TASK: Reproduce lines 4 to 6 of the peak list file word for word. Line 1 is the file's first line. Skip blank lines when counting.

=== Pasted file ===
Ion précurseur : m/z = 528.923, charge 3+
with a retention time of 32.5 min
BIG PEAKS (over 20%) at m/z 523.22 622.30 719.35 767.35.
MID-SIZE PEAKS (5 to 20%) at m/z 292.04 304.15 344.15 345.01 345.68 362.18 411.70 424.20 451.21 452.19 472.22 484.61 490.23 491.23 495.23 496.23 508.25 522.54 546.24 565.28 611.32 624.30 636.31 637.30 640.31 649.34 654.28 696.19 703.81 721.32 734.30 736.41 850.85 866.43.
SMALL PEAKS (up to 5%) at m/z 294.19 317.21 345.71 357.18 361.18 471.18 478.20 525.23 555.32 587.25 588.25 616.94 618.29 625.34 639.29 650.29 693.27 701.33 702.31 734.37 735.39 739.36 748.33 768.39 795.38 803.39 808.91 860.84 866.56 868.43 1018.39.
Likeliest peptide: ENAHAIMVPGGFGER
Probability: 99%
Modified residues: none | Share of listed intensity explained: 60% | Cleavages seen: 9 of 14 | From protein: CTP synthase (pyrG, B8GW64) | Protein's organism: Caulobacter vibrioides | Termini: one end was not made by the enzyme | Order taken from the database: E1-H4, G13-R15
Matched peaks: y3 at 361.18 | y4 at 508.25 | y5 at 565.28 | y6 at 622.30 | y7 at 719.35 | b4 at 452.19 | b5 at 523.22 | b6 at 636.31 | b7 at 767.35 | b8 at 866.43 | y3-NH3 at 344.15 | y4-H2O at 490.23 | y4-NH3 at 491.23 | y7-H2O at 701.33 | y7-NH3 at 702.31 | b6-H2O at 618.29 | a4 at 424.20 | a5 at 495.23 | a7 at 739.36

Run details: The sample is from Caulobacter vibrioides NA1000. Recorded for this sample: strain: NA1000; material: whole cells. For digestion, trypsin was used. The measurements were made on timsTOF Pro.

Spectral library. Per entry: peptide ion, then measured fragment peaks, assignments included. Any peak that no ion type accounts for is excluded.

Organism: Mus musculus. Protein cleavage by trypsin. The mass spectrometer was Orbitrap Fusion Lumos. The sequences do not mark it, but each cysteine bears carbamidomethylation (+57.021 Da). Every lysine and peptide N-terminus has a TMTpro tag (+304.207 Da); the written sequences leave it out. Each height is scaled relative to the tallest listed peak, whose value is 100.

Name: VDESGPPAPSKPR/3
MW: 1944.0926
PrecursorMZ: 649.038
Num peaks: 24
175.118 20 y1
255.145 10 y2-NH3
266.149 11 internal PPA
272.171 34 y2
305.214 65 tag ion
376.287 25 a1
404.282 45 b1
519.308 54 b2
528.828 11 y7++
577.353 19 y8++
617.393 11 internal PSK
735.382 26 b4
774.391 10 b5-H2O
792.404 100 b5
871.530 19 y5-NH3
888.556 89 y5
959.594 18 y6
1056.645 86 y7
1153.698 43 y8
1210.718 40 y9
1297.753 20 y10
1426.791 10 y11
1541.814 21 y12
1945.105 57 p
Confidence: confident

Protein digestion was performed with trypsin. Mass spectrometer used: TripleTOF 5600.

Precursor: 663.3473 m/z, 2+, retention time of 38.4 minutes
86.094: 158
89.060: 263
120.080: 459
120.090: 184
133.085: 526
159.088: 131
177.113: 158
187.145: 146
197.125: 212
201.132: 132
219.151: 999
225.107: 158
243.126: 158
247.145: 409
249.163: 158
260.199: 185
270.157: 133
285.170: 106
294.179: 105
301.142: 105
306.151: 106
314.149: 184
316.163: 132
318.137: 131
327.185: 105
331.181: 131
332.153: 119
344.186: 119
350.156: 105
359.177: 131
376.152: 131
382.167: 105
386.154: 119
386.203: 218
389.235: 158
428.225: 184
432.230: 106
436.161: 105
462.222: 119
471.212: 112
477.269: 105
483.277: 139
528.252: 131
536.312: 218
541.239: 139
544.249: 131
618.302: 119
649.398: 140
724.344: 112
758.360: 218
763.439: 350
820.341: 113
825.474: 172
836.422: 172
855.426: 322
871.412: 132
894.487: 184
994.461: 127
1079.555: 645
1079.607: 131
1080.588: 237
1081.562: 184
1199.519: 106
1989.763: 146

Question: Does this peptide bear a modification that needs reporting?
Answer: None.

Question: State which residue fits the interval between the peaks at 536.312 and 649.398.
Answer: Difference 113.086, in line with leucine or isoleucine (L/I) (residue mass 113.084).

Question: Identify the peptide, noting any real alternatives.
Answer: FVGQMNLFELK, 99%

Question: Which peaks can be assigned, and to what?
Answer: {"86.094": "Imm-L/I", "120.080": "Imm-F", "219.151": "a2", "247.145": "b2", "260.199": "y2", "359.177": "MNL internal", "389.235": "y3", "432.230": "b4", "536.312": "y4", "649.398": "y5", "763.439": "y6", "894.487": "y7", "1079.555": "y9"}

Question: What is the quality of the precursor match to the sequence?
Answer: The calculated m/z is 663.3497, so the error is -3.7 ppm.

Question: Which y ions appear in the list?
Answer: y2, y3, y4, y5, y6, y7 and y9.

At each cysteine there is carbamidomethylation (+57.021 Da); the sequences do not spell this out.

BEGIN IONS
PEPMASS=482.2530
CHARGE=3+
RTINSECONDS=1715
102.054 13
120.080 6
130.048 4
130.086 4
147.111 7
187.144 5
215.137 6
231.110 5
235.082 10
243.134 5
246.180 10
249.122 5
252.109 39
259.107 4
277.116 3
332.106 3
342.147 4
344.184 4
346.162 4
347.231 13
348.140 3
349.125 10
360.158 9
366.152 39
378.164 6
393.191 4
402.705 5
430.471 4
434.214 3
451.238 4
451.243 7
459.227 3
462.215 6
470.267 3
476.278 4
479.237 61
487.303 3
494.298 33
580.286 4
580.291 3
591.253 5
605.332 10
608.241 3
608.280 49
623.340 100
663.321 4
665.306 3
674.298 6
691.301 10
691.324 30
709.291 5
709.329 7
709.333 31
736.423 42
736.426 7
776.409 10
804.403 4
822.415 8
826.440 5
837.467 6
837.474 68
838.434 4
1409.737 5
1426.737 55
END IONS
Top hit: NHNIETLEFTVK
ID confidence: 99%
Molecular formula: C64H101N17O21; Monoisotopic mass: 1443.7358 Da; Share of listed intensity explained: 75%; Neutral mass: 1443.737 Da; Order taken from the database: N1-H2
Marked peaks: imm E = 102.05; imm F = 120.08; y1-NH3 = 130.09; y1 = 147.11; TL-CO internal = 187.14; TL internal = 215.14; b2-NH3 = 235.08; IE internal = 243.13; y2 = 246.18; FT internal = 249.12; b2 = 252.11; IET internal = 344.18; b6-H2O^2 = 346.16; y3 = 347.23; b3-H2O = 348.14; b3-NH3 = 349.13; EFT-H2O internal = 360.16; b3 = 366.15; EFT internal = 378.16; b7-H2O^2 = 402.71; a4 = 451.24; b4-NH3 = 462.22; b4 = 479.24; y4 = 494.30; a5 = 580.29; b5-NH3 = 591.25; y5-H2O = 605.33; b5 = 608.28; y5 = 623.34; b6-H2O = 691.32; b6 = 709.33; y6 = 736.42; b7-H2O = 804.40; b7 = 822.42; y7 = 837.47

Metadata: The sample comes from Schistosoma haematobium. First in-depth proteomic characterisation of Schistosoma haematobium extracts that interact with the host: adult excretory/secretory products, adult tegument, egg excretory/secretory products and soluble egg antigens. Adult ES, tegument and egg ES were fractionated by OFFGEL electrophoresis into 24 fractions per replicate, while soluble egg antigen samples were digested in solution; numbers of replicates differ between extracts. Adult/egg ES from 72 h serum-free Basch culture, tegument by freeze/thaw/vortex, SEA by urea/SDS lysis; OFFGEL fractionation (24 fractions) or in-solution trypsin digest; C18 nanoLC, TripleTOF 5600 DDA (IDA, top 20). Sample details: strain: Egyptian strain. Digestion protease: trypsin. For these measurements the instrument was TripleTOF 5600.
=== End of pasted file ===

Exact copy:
MID-SIZE PEAKS (5 to 20%) at m/z 292.04 304.15 344.15 345.01 345.68 362.18 411.70 424.20 451.21 452.19 472.22 484.61 490.23 491.23 495.23 496.23 508.25 522.54 546.24 565.28 611.32 624.30 636.31 637.30 640.31 649.34 654.28 696.19 703.81 721.32 734.30 736.41 850.85 866.43.
SMALL PEAKS (up to 5%) at m/z 294.19 317.21 345.71 357.18 361.18 471.18 478.20 525.23 555.32 587.25 588.25 616.94 618.29 625.34 639.29 650.29 693.27 701.33 702.31 734.37 735.39 739.36 748.33 768.39 795.38 803.39 808.91 860.84 866.56 868.43 1018.39.
Likeliest peptide: ENAHAIMVPGGFGER